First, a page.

Creosote in Your Chimney and Why You Don’t Want It

Creosote is another name for tarring inside your chimney, it is a build-up of a sticky substance that is not only smelly but is also an extremely combustible material. Creosote begins to build-up when the gasses that are given off during the wood burning process combine and as such begin to condense.

Creosote is formed in four stages; Condensation, Liquification, Solidification and Friable, let’s explore this in a little more detail.

  • Condensation – Often people try to reduce the amount of air entering the combustion chamber as they burn wood. This is to try to increase efficiency and burn less fuel. It can be counterproductive and can have serious repercussions. As the burning process is slowed down the appliance can begin to smoulder and the smoke cools as it enters the chimney. As the smoke no longer maintains such a high temperature it is not driven up the flue at sufficient speed to escape through the chimney stack – the sap then turns the condensation inside the chimney to creosote.


  • Liquification – As you might expect, the condensation turns creosote into liquid, this sticky substance can be very damaging at it seeps into mortar joints and masonry. Creosote by its very nature is corrosive and can cause structural damage.


  • Solidification – Just as the creosote can be liquid, it can also solidify. The varying temperatures inside your chimney causes the substance to continually heat up and cool down again. In liquid form the creosote spreads and covers a larger area but as it cools it then sets and turns solid. This build up is often described as tar, it significantly reduces the surface area inside the chimney, it can even totally block a flue. It is important to note that creosote in its solid form is highly flammable and serious chimney fires are a very real concern.


  • Creosote becomes friable – When solid creosote is burned it leaves behind a residue that is crisp and dry. The dryness occurs as the oils disperse which makes it less gunky. The cleaning of this dry build up is a very important part of the job your chimney sweep does.


Is creosote inside the chimney serious and difficult to remove?

There are varying degrees to which the creosote coating can be serious and sometimes downright dangerous. If you call a chimney sweep they will evaluate to which degree the coating is causing concern.

  • The first degree is usually caused by ash; it is easy to sweep away and is usually the result of burning medium or hard woods that are well seasoned. It is important to note that the level of build-up is often dependent on the quality of the wood that has been burned.



  • The second degree is often referred to as “clinker” this build up is a little more developed than the above example. It presents itself as a flaky deposit and is fairly easy to sweep away with a little elbow grease.


  • The third degree of creosote is often described as tar, it is sticky, drippy and causes lots of damage. This is not an easy deposit to remove and it will take time and skill.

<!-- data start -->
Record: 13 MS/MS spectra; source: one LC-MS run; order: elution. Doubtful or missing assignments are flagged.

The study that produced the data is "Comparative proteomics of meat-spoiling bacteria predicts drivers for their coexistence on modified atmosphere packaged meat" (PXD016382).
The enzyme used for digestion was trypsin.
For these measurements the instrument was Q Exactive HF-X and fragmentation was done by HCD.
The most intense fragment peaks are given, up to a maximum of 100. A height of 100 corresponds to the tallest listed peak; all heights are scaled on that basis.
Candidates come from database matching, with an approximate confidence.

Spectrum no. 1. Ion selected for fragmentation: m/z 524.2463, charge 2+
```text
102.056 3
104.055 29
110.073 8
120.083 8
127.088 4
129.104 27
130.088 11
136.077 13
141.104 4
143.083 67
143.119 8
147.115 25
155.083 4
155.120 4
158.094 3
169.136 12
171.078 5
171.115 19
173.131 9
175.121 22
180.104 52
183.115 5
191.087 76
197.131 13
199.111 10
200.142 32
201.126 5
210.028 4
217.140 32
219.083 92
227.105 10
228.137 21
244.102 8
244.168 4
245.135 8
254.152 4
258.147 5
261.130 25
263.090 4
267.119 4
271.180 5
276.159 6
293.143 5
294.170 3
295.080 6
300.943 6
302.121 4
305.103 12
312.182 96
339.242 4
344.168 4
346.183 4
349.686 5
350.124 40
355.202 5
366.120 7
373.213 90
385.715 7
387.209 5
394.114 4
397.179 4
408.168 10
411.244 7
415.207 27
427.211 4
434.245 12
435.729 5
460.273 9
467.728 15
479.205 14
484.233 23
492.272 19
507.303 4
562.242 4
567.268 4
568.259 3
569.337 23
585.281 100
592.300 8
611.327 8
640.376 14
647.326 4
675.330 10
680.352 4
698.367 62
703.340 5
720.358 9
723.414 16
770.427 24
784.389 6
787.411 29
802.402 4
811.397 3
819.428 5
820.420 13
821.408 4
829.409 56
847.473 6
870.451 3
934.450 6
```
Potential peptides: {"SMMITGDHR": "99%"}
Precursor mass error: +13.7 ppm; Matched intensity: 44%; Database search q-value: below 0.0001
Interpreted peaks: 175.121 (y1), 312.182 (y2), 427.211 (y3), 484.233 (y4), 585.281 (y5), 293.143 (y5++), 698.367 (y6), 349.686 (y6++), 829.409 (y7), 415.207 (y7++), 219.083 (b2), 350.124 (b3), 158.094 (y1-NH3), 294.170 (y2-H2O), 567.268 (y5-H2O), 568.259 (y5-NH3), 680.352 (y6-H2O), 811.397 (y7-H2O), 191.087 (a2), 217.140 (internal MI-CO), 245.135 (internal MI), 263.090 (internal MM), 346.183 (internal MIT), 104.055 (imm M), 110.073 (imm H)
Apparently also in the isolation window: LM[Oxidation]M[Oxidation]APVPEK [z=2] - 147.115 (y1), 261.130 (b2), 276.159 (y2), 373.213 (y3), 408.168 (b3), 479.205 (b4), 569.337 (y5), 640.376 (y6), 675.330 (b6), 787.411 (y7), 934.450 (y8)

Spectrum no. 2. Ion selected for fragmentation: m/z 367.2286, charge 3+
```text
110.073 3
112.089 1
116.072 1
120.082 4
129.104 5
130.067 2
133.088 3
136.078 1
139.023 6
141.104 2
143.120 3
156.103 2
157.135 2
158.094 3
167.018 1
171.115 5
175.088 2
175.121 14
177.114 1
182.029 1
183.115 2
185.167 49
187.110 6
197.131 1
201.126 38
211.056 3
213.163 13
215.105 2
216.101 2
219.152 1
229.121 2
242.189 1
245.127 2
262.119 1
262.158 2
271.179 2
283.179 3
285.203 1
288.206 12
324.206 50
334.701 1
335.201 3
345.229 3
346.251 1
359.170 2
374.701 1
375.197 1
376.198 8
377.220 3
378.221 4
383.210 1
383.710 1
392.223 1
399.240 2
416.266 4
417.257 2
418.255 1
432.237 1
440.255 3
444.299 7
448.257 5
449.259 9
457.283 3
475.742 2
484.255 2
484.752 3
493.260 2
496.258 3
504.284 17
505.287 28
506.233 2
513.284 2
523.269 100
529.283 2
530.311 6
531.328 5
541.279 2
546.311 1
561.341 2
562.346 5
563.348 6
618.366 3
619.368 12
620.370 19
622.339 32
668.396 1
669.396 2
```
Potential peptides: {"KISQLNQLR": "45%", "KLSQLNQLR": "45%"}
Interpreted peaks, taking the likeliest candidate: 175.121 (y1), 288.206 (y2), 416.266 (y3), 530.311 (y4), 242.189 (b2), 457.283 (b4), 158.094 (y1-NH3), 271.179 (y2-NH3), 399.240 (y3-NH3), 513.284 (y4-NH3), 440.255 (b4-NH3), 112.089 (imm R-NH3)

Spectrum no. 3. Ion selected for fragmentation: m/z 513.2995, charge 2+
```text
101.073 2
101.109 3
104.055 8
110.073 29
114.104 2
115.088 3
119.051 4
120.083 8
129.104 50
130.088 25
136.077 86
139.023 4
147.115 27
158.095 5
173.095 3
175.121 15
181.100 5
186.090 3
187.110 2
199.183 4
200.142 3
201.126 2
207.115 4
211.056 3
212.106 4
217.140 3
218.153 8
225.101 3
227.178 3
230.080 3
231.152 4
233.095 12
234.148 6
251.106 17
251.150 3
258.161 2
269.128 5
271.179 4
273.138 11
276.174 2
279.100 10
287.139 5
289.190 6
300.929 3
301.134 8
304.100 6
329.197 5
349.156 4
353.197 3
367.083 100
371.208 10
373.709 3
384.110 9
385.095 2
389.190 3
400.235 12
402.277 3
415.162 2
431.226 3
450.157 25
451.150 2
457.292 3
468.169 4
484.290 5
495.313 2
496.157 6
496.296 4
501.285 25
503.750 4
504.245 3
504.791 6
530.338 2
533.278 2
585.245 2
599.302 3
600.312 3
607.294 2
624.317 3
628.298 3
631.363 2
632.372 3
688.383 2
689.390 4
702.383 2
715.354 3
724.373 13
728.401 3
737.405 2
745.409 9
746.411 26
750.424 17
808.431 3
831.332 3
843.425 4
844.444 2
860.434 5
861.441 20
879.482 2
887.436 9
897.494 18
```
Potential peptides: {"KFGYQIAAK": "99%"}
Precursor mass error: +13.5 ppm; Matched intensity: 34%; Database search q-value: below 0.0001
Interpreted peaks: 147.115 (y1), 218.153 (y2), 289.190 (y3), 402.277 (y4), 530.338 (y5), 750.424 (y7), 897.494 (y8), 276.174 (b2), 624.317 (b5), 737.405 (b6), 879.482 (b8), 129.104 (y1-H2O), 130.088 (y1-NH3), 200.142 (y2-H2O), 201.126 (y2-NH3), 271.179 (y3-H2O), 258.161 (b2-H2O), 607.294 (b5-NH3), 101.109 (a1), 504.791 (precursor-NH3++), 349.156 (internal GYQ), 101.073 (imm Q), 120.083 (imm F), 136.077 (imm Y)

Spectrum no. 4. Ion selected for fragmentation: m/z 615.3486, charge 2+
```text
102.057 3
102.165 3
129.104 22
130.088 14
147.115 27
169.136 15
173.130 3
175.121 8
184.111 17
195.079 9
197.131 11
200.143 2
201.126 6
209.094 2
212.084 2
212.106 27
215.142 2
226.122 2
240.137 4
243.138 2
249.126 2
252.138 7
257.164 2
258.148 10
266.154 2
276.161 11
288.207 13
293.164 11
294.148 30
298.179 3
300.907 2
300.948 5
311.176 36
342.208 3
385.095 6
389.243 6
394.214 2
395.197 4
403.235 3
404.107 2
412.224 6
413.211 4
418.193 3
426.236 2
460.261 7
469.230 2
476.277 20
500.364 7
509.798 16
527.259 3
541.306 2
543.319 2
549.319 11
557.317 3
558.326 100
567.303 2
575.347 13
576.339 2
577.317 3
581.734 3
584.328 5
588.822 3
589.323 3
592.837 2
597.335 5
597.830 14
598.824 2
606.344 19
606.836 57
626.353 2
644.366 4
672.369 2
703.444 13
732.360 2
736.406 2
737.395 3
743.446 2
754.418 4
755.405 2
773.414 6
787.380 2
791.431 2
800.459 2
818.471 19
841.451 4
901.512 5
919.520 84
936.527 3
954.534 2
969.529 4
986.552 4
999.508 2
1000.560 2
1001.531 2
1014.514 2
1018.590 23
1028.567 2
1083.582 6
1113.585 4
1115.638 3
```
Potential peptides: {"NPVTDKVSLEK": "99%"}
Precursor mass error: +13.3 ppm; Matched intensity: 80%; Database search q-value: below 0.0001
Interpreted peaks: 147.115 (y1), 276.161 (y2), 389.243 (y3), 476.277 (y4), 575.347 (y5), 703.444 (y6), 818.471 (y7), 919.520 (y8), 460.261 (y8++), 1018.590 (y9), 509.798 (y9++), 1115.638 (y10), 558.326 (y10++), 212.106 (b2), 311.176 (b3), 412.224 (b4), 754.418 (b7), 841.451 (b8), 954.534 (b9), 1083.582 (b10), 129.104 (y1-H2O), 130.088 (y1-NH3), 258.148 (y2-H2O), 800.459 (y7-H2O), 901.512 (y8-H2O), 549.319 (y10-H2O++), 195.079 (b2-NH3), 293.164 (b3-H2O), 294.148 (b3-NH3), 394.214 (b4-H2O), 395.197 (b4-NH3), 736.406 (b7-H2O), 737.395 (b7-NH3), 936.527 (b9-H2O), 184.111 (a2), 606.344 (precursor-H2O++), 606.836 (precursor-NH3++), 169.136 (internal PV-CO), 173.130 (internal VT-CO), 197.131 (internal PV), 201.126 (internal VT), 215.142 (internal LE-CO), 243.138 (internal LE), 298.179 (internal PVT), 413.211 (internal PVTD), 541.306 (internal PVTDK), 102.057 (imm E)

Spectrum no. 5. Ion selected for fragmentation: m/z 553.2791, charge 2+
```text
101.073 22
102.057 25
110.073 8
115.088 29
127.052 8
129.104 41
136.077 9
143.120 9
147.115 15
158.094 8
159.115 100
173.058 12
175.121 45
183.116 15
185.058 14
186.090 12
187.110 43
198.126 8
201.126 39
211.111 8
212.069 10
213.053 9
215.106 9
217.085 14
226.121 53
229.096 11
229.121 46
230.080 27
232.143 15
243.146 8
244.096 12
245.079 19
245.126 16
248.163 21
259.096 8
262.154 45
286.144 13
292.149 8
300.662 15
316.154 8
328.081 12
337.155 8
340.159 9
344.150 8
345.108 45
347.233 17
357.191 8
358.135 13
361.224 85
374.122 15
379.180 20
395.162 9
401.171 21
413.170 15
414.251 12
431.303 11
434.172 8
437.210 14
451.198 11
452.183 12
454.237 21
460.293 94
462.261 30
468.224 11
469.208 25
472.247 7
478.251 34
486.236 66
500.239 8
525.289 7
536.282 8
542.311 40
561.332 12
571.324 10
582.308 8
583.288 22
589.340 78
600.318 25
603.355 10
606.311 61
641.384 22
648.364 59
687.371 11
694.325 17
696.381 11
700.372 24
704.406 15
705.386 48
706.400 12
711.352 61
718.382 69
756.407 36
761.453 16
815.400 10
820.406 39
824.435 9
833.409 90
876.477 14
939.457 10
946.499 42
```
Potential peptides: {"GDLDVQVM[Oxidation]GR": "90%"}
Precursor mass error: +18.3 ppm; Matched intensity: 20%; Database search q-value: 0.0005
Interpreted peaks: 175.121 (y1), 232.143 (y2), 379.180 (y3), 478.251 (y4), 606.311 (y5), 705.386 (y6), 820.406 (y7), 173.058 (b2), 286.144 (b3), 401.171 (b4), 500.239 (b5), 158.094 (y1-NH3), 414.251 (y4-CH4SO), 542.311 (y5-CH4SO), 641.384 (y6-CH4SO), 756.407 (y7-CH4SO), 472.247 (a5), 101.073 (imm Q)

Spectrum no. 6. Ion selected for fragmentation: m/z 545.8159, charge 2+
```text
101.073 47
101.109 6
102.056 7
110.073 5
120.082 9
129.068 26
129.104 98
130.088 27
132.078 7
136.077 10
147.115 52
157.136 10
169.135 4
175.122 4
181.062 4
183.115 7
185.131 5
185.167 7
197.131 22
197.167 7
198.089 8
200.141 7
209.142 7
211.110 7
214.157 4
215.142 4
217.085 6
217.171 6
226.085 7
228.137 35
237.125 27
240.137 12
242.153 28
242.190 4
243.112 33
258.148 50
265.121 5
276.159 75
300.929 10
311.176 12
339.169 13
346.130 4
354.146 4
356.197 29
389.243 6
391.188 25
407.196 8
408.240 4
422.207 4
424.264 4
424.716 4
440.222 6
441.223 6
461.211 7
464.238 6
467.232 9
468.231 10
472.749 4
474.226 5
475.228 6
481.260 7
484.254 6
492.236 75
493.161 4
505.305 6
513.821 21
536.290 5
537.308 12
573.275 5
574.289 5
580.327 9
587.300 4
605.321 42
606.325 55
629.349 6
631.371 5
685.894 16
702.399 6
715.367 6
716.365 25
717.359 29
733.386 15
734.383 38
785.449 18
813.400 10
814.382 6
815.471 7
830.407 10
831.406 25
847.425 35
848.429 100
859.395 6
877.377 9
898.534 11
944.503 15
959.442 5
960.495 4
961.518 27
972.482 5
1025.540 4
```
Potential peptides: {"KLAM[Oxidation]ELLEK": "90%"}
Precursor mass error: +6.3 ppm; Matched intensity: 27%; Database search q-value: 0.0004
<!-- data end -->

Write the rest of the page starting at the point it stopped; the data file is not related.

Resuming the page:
How to reduce creosote build-up and help prevent a chimney fire?


“Chimney fire” is a term that strikes fear into even the most experienced of chimney owners and as such people look for ways to prevent it.

So, what can you do to prevent the build-up of highly combustible creosote within your chimney?


  • Use good quality wood, do not burn soft wood, painted or treated wood. Stick to well-seasoned, dry hard wood logs. Do not attempt to light wet firewood as this by its very nature takes up more energy and will result in a lower burning temperature, this in turn keeps the flue cool which results in steam which contributes to condensation.


  • When the fire is lit, exercise control so that the fire does not get too big and reach the creosote area within the chimney.


  • Use smokeless coal alongside your wood, this can be a little more expensive but very much worth it.


  • Do not throw paper or cardboard into the fire as this can result in a large flame reaching the inside of the chimney.


  • If you use your wood burning stove overnight, ensure you do a hard burn for a minimum of half an hour each morning, this will heat up the flue. Always do your hard burn with the stove door open.


  • Do not restrict the air flow of your fireplace. If you reduce the air supply by using glass doors or by not opening your damper up wide enough the hot smoke will not travel up through the chimney and this can cause a rapid build-up of creosote.

It is important to note that once it is formed creosote is difficult to remove and this is a specialist job. If you have signs of creosote or have not had your chimney inspected do not risk it, the possibility of a chimney fire taking hold is a very real one.

Always have your chimney swept and inspected at least once a year to help keep you and your home safe.

We hope that this information has been helpful. If you need a chimney sweep or have any questions, please get in touch.